“There are more things likely to frighten us than there are to crush us; we suffer more often in imagination than in reality.”
— Seneca (Letters from a Stoic – Letter XIII: On Groundless Fears)
My life has been full of a lot of fear. For the most part, I grew up in Salt Lake where your whole life is judged about how well you hold the Mormon church’s standards. I grew up steeped in fear.
I wanted to be a musician and an actor, but I didn’t follow through because was so afraid I would fail. I would ask myself, “What if I never make it into a single movie or write a single song?”, “What if I am a poor actor or musician my whole life?” It was just too much for me to consider so I got a degree in business and became a programmer. In my spare time, I would skirt around the edges of my art. I would buy music gear that would get used for a short time, then sit unused on the shelf for months or years. When I did pick things up and work on them, I could never even finish a song because I was so afraid that nothing I wrote wouldn’t be very good. I have dozens of half-written songs that I was too afraid to finish.
I think fear is what’s at the root of so much of our suffering. Fear kills creativity in a big way. When we give into fear and stop creating we’re unhappy. So how do we deal with this fear?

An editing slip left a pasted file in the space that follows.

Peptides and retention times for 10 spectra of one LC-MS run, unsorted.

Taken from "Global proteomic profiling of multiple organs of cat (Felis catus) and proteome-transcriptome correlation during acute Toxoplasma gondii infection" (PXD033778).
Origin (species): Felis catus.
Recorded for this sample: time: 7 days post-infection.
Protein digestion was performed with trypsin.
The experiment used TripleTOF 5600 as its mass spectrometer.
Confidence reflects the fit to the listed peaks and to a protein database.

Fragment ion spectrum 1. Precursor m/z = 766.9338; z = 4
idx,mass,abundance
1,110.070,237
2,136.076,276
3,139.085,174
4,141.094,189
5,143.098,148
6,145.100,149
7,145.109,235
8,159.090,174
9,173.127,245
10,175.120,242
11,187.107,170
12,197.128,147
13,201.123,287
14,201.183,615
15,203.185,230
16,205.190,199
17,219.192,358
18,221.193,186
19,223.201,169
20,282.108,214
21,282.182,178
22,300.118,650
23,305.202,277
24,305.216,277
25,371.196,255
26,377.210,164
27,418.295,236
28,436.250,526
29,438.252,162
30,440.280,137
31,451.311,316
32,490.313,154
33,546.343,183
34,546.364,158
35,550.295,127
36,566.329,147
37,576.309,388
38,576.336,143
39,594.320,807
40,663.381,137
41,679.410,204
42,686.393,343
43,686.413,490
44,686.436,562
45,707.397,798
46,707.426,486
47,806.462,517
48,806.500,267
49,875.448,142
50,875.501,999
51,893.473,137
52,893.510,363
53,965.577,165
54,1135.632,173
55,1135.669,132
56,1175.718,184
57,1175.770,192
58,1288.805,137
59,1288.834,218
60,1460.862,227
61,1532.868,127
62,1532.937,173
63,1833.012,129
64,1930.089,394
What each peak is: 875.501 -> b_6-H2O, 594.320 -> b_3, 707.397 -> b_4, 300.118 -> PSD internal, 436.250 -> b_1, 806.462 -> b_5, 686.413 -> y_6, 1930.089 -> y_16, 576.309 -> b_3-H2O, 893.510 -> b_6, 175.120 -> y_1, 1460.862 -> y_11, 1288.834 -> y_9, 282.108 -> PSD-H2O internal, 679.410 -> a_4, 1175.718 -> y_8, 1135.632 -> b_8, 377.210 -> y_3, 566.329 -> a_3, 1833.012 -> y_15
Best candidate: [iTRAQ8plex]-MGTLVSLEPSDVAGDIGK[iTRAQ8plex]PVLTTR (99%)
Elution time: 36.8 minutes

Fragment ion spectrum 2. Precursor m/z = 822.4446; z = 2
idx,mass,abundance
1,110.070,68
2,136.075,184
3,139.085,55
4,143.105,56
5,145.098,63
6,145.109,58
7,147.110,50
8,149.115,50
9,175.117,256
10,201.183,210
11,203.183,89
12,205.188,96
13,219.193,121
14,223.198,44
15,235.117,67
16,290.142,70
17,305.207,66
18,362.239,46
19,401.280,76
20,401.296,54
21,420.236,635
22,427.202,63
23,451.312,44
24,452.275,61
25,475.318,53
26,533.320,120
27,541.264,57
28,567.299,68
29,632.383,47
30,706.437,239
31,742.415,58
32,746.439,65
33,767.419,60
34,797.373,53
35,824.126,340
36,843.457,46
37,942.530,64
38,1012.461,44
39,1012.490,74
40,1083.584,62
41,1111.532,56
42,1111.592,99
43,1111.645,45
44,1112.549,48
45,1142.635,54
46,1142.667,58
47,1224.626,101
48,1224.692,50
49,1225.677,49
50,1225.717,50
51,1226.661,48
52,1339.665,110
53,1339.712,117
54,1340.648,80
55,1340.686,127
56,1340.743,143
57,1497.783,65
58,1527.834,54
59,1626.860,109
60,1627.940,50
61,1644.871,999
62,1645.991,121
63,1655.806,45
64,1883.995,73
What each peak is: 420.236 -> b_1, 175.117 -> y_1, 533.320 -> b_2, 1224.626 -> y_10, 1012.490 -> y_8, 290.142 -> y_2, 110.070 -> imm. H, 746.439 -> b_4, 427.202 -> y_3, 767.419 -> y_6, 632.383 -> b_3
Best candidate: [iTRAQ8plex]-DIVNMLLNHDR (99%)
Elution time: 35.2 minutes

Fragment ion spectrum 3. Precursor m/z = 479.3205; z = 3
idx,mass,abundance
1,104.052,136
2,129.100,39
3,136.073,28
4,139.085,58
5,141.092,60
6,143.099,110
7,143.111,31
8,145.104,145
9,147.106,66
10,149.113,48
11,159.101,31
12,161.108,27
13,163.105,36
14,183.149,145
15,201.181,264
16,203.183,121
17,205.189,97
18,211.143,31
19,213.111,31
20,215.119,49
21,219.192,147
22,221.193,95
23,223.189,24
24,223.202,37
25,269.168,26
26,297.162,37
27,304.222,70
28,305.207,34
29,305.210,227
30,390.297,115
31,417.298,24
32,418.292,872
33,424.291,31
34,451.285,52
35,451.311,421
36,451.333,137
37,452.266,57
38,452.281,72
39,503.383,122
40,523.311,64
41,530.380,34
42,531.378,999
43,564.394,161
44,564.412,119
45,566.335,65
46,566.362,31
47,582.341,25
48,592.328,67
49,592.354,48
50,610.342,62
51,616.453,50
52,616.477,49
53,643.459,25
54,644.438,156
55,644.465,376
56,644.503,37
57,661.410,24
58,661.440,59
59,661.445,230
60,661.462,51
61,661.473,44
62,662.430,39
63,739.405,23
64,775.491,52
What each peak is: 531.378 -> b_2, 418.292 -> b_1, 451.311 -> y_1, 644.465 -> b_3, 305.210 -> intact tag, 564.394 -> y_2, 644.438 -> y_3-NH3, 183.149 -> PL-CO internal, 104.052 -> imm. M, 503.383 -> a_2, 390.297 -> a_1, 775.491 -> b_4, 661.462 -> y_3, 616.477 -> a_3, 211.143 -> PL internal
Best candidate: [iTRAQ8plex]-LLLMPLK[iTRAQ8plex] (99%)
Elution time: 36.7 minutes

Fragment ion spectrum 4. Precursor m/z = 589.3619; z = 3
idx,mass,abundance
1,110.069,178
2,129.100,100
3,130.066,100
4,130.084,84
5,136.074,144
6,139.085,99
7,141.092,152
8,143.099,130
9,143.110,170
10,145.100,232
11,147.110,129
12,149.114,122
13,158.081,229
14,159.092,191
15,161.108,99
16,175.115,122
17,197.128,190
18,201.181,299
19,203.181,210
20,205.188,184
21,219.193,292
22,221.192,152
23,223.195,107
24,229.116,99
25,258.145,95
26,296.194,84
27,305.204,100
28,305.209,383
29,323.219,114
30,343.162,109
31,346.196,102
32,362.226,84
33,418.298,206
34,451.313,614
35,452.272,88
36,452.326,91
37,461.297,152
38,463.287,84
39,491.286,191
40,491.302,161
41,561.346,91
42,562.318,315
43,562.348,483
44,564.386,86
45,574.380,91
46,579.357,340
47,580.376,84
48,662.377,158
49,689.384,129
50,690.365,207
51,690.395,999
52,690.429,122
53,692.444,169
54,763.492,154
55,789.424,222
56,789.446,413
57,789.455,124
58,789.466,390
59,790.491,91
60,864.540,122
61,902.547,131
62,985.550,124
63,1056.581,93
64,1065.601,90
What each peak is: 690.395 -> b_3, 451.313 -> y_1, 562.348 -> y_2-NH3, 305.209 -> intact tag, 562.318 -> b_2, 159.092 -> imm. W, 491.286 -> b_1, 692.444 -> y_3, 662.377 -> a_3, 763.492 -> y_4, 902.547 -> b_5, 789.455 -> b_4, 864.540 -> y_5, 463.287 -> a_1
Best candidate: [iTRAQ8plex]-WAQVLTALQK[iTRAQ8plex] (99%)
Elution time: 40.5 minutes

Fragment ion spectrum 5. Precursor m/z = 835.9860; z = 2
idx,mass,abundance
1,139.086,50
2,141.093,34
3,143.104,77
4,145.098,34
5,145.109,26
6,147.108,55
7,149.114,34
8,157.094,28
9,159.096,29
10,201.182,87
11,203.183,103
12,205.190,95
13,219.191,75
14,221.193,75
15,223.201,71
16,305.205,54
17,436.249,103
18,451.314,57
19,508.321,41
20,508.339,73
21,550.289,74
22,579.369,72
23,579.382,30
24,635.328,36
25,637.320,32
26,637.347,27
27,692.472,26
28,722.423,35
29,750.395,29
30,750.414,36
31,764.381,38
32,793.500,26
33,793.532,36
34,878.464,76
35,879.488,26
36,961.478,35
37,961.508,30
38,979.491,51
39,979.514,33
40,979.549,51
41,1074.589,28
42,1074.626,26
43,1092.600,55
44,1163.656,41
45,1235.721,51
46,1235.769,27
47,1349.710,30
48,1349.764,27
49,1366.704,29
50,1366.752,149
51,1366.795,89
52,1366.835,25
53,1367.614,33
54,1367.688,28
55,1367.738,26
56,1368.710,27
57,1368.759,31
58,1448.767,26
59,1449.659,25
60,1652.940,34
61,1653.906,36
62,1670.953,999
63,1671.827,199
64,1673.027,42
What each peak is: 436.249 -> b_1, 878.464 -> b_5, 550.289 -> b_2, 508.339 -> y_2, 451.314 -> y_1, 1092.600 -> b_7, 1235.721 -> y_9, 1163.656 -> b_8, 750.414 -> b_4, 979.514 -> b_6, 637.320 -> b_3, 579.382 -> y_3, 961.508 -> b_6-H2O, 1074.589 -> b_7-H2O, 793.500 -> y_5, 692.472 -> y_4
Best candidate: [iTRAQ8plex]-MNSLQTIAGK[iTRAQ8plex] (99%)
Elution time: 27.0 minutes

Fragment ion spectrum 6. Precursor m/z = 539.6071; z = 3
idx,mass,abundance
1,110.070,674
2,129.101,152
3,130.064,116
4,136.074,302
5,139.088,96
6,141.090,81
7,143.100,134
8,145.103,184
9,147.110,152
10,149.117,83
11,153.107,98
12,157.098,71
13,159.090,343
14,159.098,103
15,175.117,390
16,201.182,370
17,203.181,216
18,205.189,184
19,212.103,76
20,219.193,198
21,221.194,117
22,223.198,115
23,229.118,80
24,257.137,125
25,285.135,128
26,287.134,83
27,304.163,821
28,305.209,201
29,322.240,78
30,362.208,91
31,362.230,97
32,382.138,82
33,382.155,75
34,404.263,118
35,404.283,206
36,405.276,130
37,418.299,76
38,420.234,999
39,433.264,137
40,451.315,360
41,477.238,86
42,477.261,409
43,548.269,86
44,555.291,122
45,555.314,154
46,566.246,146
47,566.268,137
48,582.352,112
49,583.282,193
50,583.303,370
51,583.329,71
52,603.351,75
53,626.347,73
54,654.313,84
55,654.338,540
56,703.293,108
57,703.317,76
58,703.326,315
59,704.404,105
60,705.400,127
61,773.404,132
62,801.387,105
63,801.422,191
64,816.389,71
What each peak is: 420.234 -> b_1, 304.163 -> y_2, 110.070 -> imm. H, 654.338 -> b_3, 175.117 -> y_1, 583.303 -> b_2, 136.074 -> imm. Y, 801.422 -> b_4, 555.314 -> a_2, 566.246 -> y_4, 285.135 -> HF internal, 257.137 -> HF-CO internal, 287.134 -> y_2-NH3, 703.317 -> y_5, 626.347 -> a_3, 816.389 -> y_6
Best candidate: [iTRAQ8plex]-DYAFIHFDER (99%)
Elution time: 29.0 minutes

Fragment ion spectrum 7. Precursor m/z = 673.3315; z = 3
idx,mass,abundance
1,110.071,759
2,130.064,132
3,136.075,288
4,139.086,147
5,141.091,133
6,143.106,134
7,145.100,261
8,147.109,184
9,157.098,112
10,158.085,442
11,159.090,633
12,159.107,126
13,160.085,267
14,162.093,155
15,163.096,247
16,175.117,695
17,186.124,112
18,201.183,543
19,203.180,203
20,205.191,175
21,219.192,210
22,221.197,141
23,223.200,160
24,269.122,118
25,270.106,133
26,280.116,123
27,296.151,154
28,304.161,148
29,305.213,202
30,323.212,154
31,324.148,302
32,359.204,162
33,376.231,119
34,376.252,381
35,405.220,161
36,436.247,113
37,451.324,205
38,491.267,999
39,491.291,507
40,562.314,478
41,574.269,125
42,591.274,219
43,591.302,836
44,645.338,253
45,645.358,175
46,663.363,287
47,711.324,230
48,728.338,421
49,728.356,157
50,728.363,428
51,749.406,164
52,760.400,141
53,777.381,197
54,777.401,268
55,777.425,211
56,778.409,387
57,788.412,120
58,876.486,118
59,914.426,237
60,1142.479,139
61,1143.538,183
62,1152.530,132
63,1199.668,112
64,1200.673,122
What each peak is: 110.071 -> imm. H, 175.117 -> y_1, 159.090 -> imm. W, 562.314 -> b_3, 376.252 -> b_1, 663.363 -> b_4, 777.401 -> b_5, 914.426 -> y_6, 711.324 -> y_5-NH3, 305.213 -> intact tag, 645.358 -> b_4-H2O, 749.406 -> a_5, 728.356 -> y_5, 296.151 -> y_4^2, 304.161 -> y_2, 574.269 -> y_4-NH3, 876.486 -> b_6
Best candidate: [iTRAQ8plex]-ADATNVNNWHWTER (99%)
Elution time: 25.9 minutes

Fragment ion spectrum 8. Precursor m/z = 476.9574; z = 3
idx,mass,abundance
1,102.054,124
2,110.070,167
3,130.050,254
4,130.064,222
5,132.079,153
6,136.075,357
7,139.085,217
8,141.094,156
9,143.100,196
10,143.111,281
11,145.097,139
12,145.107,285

First, we let go of the outcome and focus on the process. When we worry too much about the outcome, we start to question why we’re doing what we’re doing. We second-guess the choices we make. We may even give up because we can’t control how it will turn out. When we do our best and let the chips fall where they may, we stop worrying and put that energy towards creating.
Second, when we start to feel that fear, we acknowledge it. We recognize that it’s just our brain trying to protect us and the more that we run from it, the scarier it seems. For me, I found if I say it out loud, usually to someone I trust, it’s like shining a flashlight on a shadow. It loses its power.
Third, you can play the worst case scenario game. What happens if I write a song no one likes? What’s the worst that can happen? No one listens to my song. Does it physically hurt me or am I going to die from it? No.
The next time you feel that anxiety and fear creep up in your chest, don’t run from it, make peace with it. I’ve heard from creative people all the time, that feeling of fear usually means you’re heading in the right direction.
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